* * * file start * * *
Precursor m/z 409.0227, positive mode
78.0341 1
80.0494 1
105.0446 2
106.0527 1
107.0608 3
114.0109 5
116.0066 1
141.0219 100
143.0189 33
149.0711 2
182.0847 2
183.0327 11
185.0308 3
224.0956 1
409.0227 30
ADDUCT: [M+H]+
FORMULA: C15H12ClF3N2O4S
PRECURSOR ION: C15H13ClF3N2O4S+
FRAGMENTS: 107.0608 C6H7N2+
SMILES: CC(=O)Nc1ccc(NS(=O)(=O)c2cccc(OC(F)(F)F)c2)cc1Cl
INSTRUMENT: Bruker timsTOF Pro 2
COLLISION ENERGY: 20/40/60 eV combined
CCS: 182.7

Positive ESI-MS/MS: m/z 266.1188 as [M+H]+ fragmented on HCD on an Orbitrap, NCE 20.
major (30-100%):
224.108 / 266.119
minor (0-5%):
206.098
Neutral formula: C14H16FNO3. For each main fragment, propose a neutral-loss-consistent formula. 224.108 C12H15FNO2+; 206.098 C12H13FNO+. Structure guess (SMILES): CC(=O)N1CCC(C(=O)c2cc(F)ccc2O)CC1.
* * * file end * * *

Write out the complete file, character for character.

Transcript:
Precursor m/z 409.0227, positive mode
78.0341 1
80.0494 1
105.0446 2
106.0527 1
107.0608 3
114.0109 5
116.0066 1
141.0219 100
143.0189 33
149.0711 2
182.0847 2
183.0327 11
185.0308 3
224.0956 1
409.0227 30
ADDUCT: [M+H]+
FORMULA: C15H12ClF3N2O4S
PRECURSOR ION: C15H13ClF3N2O4S+
FRAGMENTS: 107.0608 C6H7N2+
SMILES: CC(=O)Nc1ccc(NS(=O)(=O)c2cccc(OC(F)(F)F)c2)cc1Cl
INSTRUMENT: Bruker timsTOF Pro 2
COLLISION ENERGY: 20/40/60 eV combined
CCS: 182.7

Positive ESI-MS/MS: m/z 266.1188 as [M+H]+ fragmented on HCD on an Orbitrap, NCE 20.
major (30-100%):
224.108 / 266.119
minor (0-5%):
206.098
Neutral formula: C14H16FNO3. For each main fragment, propose a neutral-loss-consistent formula. 224.108 C12H15FNO2+; 206.098 C12H13FNO+. Structure guess (SMILES): CC(=O)N1CCC(C(=O)c2cc(F)ccc2O)CC1.